Vida Djaghouri

On Thursday, the Glendale College Theatre Arts Department opened the season with the William Inge’s 1955 play, “Bus Stop.”

According to Inge, “Bus Stop” is “a
composite picture of varying kinds of love, ranging from the innocent to the depraved.” The play takes place in a rural town in Kansas in the 1950s. Grace, the owner of a diner, along with her helper, Elma, and the town sheriff, Will, are keeping the diner open for a late-night busload of passengers who will have to stay there because of a snowstorm.

After the bus arrives, the first to enter is Cherie, a chanteuse, looking for a place to hide from a lovesick cowboy named Bo, who has apparently kidnapped her and wants to marry her. Soon after, the rest of the passengers enter, including Bo, the cowboy, Virgil, his right-hand man, and Dr. Lyman, a tipsy and verbose professor. This array of such colorful characters creates a chemistry that shines throughout the plot, in which the eight weary travelers stuck on the highway of life get to know a little more about themselves and each other.

“It’s definitely a story about human qualities and humanity,” said Jeanette Farr, the director of the play. “It’s a nice sweet little piece about showing our vulnerability to other people that is somewhat rare today because we’re all very guarded.” This is Farr’s directorial debut at Glendale College.

Each member of the cast of “Bus Stop” vividly portrays a complex character who receives his or her turn in the spotlight. A professor who has a physical and emotional breakdown, performed by Joe Thomas, and the seemingly tough Bo (Travis Riner) and the all-seeing sheriff (Ryan Robbins) who find themselves in an intense brawl are among the acting highlights.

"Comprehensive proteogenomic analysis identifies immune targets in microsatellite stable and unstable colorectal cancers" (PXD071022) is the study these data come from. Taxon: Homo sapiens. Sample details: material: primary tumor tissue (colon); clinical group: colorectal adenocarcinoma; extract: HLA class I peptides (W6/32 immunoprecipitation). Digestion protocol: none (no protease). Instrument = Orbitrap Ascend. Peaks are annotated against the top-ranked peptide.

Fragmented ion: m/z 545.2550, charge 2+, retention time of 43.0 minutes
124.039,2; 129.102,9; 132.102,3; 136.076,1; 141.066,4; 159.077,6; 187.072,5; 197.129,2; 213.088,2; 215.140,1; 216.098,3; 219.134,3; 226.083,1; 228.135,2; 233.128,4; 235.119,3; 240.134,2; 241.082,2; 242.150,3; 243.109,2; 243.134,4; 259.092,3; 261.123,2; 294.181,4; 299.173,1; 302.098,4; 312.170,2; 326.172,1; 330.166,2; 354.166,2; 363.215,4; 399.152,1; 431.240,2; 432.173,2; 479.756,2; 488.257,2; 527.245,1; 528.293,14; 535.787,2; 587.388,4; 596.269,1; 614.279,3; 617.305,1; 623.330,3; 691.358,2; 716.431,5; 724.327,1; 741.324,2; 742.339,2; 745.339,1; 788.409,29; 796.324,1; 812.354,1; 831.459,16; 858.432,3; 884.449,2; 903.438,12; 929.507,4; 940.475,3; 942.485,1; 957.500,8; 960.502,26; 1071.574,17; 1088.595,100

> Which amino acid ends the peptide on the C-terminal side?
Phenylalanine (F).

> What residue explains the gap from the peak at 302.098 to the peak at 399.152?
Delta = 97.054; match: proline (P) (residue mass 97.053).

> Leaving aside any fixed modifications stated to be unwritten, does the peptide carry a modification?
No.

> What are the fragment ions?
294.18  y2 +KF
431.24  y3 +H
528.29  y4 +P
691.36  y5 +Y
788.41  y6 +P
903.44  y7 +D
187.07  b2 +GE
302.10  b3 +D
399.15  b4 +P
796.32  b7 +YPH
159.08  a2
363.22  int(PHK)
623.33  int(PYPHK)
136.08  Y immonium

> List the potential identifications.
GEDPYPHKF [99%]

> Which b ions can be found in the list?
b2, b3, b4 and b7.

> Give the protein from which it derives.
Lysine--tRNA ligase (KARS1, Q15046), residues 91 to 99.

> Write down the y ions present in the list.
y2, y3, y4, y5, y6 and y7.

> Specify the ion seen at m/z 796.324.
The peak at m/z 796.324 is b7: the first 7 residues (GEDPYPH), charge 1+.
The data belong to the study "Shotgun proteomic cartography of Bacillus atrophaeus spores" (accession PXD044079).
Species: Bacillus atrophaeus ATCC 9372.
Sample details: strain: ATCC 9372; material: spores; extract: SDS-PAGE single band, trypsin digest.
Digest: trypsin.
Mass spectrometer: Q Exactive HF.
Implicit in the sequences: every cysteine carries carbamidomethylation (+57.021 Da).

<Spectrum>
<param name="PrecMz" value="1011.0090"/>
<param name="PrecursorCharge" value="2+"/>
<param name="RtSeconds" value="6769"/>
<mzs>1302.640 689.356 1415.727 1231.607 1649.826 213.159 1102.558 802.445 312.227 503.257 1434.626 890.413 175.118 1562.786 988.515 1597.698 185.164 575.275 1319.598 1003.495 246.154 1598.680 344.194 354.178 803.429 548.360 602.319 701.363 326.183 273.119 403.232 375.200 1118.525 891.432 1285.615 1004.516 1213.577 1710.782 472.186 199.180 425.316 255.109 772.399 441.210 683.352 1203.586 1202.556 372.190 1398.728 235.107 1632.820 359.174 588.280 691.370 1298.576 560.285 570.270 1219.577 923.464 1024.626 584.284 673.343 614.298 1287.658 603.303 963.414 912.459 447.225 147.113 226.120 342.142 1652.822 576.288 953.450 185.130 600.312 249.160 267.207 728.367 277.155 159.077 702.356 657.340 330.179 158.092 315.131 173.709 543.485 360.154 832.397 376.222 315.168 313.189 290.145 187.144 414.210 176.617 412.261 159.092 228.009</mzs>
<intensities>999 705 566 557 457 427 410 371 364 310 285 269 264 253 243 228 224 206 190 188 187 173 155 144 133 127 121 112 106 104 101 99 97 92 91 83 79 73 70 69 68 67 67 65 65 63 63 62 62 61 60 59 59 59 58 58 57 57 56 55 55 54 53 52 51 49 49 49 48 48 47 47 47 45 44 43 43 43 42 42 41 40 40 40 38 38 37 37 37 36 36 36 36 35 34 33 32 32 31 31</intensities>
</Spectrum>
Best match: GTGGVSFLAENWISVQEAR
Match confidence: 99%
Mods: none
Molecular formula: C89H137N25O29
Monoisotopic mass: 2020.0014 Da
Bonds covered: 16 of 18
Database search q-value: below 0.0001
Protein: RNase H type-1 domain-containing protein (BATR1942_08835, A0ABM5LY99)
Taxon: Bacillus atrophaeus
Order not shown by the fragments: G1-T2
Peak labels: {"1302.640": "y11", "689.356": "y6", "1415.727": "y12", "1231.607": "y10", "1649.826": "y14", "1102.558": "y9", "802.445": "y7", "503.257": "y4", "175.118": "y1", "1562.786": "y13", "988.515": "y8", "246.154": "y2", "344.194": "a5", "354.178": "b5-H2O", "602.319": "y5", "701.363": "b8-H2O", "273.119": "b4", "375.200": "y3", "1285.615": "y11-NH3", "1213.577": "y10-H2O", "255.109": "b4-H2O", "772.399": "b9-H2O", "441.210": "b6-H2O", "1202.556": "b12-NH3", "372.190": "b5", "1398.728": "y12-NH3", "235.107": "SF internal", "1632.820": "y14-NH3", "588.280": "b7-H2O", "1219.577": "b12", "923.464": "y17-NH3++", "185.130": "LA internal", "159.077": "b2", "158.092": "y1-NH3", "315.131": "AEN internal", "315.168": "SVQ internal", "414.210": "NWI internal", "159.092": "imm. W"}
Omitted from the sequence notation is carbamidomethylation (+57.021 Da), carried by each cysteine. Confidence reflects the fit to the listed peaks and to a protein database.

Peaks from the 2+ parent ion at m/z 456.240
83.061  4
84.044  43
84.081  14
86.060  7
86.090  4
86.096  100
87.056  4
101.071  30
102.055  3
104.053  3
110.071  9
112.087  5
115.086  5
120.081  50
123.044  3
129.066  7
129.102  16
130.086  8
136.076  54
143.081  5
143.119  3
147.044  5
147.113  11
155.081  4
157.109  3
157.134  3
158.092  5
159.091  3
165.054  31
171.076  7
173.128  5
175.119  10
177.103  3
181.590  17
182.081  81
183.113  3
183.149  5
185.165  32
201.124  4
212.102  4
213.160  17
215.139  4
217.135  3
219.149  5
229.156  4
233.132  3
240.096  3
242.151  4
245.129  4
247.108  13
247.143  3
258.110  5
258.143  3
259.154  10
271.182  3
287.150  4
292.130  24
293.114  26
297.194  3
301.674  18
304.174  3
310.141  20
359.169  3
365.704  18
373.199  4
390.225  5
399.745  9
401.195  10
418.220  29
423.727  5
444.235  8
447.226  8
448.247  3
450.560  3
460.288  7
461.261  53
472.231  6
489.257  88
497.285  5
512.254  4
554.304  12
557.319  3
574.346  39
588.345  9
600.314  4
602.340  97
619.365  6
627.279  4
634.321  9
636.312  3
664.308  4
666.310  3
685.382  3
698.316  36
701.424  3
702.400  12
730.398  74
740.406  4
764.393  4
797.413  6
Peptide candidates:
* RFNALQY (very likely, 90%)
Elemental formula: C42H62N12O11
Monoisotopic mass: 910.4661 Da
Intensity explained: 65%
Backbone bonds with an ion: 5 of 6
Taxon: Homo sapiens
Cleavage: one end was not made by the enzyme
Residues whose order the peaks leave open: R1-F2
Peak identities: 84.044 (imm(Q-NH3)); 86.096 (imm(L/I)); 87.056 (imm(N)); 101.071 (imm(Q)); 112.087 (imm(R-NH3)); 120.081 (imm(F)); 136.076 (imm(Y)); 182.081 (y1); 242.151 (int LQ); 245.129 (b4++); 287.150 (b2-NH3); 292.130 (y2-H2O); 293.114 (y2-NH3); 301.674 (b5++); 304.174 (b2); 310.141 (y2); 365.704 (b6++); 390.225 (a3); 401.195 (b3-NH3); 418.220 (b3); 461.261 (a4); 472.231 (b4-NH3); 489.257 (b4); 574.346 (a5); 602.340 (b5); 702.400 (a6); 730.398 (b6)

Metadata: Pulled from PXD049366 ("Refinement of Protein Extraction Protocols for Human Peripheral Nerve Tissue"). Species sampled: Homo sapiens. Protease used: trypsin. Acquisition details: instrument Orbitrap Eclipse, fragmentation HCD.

About the young actors, Tiffany Brain, who plays Elma, the bright-eyed bookworm who longs for love, says “I think this is the best cast I’ve been in chemistry-wise. We’ve all gotten along very well. We’ve really been looking forward to it. Some of us have been waiting for this since October.”
The set designed by Chris Krambo presents a vivid depiction of a ’50s world down to a gleaming diner counter that is so real “you could almost order a hamburger out of it,” said Royce Herron, the production’s costume designer. It is precise even down to a rotary phone hanging on the wall.

The costumes, as designed by Herron, also contribute to the setting. The actors are clad in articles of ’50s garb from head to toe, including cowboy hats, pink waitress uniforms, tweed suits, and even a sparkling showgirl costume draped on Brittany Grob in her portrayal of Cherie the chanteuse.
The lighting design is by Guido Girardi.
Music too plays a big role in this production. Contributing to the feel and ambience is a side stage designed to be a studio from which live performers play and sing ’50s songs that the characters are listening to on the radio on the set.

According to Farr, “It’s nice to be living in this world for a while as a director and as a cast. It lifts you up and it’s fun.”
Although the Americana piece is lighthearted and set in a time and place very different from the diverse Glendale community, it can still speak to its audience. The characters demonstrate that, in reality, appearances account for very little.

“I think that there’s a lot of messages that are universal in the show about love and how friendships can be made through diversity,” said Chris Beltran, who plays Virgil the cowboy. “I think that’s important. I wish people at GCC did that more. Maybe this show will help them.”

Bus Stop” will be performed for two consecutive weekends at the GCC Mainstage Auditorium: Thursdays and Fridays at 8 p.m., Saturdays at 2 p.m. and 8 p.m. and Sundays at 2 p.m. Tickets are $10 for general admission, $6 for students and seniors and $4 for children and groups of 10 or more. Tickets are available at the box office or by reservation by contacting the Theatre Arts Department at (818) 240-1000, ext. 5618.